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Type: Journal article
Title: Association of lipoprotein(a) with risk of recurrent ischemic events following acute coronary syndrome: analysis of the dal-outcomes randomized clinical trial
Author: Schwartz, G.
Ballantyne, C.
Barter, P.
Kallend, D.
Leiter, L.
Leitersdorf, E.
McMurray, J.
Nicholls, S.
Olsson, A.
Shah, P.
Tardif, J.-C.
Kittelson, J.
Citation: JAMA Cardiology, 2018; 3(2):164-168
Publisher: American Medical Association
Issue Date: 2018
ISSN: 2380-6583
Statement of
Gregory G. Schwartz, Christie M. Ballantyne, Philip J. Barter, David Kallend, Lawrence A. Leiter ... Stephen J. Nicholls ... et al.
Abstract: IMPORTANCE: It is uncertain whether lipoprotein(a) [Lp(a)], which is associated with incident cardiovascular disease, is an independent risk factor for recurrent cardiovascular events after acute coronary syndrome (ACS). OBJECTIVE: To determine the association of Lp(a) concentration measured after ACS with the subsequent risk of ischemic cardiovascular events. DESIGN, SETTING, AND PARTICIPANTS: This nested case-cohort analysiswas performed as an ad hoc analysis of the dal-Outcomes randomized clinical trial. This trial compared dalcetrapib, the cholesteryl ester transfer protein inhibitor, with placebo in patients with recent ACS and was performed between April 2008 and September 2012 at 935 sites in 27 countries. There were 969 case patients who experienced a primary cardiovascular outcome, and there were 3170 control patients who were event free at the time of a case event and had the same type of index ACS (unstable angina ormyocardial infarction) as that of the respective case patients. Concentration of Lp(a) was measured by immunoturbidimetric assay. Data analysis for this present study was conducted from June 8, 2016, to April 21, 2017. INTERVENTIONS: Patients were randomly assigned to receive treatment with dalcetrapib, 600mg daily, or matching placebo, beginning 4 to 12 weeks after ACS. MAIN OUTCOMES AND MEASURES: Death due to coronary heart disease, a major nonfatal coronary event (myocardial infarction, hospitalization for unstable angina, or resuscitated cardiac arrest), or fatal or nonfatal ischemic stroke. RESULTS: The mean (SD) age was 63 (10) years for the 969 case patients and 60 (9) years for the 3170 control patients, and both cohorts were composed of predominantly male (770 case patients [79%] and 2558 control patients [81%]; P = .40) and white patients (858 case patients [89%] and 2825 control patients [89%]; P = .62). At baseline, the median (interquartile range) Lp(a) level was 12.3 (4.7-50.9)mg/dL. There was broad application of evidence-based secondary prevention strategies after ACS, including use of statins in 4030 patients (97%). The cumulative distribution of baseline Lp(a) levels did not differ between cases and controls at P = .16. Case-cohort regression analysis showed no association of baseline Lp(a) level with risk of cardiovascular events. For a doubling of Lp(a) concentration, the hazard ratio (case to control) was 1.01 (95%CI, 0.96-1.06; P = .66) after adjustment for 16 baseline variables, including assigned study treatment. CONCLUSIONS AND RELEVANCE: For patients with recent ACS who are treated with statins, Lp(a) concentration was not associated with adverse cardiovascular outcomes. These findings call into question whether treatment specifically targeted to reduce Lp(a) levels would thereby lower the risk for ischemic cardiovascular events after ACS. TRIAL REGISTRATION: Identifier: NCT00658515.3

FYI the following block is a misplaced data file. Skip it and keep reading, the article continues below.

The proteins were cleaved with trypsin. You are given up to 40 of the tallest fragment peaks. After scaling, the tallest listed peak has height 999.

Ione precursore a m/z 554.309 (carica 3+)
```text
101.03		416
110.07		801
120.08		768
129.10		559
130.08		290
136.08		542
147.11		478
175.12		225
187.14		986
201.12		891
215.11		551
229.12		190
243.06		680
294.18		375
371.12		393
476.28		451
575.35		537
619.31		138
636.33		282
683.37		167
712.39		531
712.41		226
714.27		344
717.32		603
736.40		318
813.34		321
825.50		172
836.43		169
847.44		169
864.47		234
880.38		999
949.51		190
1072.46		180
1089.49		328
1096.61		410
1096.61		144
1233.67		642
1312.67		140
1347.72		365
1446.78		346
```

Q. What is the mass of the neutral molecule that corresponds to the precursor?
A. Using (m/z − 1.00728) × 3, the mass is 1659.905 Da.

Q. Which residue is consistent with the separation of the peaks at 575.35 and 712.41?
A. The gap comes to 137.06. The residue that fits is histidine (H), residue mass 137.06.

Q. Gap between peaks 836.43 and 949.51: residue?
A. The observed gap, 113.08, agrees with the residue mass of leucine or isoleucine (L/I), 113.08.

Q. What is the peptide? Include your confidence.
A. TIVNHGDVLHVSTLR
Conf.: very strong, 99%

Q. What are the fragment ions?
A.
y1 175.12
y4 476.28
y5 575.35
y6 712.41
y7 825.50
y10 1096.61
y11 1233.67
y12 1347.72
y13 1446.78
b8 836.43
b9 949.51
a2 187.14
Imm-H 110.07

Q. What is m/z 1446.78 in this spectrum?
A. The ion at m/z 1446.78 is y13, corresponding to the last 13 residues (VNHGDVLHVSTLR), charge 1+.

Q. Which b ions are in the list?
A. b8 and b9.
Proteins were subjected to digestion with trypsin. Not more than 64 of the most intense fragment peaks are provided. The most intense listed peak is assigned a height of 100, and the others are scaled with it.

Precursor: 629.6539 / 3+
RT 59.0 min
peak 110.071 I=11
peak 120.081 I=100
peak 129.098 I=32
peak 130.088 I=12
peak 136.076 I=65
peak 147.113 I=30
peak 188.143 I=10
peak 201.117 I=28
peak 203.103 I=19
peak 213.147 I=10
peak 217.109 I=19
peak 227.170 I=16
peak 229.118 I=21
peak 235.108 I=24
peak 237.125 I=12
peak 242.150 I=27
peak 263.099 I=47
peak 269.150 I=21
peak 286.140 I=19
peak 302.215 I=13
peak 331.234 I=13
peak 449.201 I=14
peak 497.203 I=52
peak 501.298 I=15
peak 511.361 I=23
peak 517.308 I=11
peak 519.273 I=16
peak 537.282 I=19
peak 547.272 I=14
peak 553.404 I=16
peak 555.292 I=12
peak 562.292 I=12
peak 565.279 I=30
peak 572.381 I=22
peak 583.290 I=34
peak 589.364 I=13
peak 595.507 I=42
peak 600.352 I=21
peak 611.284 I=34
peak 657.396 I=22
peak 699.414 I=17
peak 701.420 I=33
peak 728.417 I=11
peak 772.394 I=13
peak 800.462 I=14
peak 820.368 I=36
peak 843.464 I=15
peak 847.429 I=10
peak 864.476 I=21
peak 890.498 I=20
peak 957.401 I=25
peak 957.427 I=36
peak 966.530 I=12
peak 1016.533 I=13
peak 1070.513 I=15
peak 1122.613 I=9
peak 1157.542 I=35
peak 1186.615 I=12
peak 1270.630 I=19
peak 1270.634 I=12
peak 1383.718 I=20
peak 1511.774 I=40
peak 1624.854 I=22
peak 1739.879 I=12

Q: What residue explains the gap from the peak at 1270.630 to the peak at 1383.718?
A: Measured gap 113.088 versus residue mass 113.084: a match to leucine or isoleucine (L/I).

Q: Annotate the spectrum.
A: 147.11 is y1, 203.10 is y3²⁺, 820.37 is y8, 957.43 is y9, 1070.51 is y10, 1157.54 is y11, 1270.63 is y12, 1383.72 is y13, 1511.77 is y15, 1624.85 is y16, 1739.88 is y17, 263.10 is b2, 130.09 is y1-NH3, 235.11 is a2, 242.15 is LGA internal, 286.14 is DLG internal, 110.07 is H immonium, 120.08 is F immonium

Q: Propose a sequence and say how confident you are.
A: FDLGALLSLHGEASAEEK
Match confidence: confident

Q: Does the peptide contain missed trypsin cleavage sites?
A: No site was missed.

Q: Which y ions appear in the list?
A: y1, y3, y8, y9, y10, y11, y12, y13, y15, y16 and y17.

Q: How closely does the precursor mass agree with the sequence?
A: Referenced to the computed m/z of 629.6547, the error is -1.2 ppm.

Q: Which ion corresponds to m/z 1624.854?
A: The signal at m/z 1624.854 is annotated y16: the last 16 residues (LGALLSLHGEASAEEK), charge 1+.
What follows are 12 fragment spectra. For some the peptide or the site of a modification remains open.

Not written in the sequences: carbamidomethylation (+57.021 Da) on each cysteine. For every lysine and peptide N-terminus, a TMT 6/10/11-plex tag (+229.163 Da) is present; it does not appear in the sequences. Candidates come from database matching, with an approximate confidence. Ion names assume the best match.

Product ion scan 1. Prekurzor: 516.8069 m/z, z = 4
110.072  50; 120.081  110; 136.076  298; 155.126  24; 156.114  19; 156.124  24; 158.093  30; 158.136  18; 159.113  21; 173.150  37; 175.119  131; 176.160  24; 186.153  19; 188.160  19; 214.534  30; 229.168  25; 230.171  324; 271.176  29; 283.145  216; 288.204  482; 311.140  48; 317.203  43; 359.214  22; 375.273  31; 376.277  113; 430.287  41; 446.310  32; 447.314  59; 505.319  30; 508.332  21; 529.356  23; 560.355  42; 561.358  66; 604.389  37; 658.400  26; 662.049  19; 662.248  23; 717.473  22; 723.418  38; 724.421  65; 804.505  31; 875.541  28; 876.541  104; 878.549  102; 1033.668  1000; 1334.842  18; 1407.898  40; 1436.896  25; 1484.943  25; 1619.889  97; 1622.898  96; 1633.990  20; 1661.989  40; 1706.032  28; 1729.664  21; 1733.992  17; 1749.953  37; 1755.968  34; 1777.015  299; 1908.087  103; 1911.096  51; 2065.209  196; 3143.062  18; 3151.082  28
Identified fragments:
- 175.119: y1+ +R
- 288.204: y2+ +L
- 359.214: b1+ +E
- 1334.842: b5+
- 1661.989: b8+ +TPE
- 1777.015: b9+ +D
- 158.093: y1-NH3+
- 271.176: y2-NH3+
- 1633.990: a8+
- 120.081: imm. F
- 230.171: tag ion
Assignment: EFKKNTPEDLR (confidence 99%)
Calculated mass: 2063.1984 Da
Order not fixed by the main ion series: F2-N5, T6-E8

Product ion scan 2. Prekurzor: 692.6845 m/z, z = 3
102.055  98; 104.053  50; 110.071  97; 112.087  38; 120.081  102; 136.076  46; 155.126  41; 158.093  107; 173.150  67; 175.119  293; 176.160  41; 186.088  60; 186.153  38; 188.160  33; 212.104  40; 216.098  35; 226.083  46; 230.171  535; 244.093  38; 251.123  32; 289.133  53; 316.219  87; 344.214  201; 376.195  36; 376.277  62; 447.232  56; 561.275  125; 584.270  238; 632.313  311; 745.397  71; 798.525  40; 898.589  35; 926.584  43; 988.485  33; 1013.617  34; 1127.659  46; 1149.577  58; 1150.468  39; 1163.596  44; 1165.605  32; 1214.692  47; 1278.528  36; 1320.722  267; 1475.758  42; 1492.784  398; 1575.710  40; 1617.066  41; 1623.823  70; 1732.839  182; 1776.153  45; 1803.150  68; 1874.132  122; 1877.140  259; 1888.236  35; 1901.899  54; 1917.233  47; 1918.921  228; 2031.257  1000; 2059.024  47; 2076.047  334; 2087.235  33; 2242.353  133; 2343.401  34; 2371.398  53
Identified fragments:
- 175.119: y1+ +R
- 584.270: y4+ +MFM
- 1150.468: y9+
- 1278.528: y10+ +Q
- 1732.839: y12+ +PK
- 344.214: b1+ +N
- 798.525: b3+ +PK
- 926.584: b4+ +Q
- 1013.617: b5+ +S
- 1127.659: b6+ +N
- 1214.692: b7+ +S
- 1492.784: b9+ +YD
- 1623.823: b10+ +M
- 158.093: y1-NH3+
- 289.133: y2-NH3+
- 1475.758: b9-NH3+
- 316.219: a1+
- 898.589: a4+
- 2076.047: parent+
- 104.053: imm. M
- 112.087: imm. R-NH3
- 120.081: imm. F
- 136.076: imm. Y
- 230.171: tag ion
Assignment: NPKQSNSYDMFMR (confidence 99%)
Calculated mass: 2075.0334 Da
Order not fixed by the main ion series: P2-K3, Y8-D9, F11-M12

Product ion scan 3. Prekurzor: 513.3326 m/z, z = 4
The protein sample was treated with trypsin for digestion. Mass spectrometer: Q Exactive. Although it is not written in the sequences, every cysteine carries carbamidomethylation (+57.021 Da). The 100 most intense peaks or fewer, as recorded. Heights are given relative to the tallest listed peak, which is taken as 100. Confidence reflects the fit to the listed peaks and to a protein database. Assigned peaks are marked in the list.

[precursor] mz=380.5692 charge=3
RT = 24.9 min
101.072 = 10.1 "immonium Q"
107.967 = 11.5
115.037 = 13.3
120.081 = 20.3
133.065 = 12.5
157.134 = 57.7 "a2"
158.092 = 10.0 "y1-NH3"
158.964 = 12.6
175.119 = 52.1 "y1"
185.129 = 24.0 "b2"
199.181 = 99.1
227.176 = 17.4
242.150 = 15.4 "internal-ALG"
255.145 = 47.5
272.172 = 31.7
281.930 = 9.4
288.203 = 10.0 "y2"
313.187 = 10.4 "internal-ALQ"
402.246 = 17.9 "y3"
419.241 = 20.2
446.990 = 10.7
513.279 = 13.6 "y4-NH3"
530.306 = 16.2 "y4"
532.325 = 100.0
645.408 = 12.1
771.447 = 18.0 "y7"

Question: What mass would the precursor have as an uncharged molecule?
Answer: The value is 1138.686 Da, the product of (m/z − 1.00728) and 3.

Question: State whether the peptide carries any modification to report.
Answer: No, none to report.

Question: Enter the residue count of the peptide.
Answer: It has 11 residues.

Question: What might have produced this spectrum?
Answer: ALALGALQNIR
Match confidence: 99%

Keywords: Humans
Myocardial Ischemia
Coronary Disease
Sulfhydryl Compounds
Anticholesteremic Agents
Treatment Outcome
Risk Factors
Cohort Studies
Middle Aged
Acute Coronary Syndrome
Rights: © 2017 American Medical Association. All rights reserved.
DOI: 10.1001/jamacardio.2017.3833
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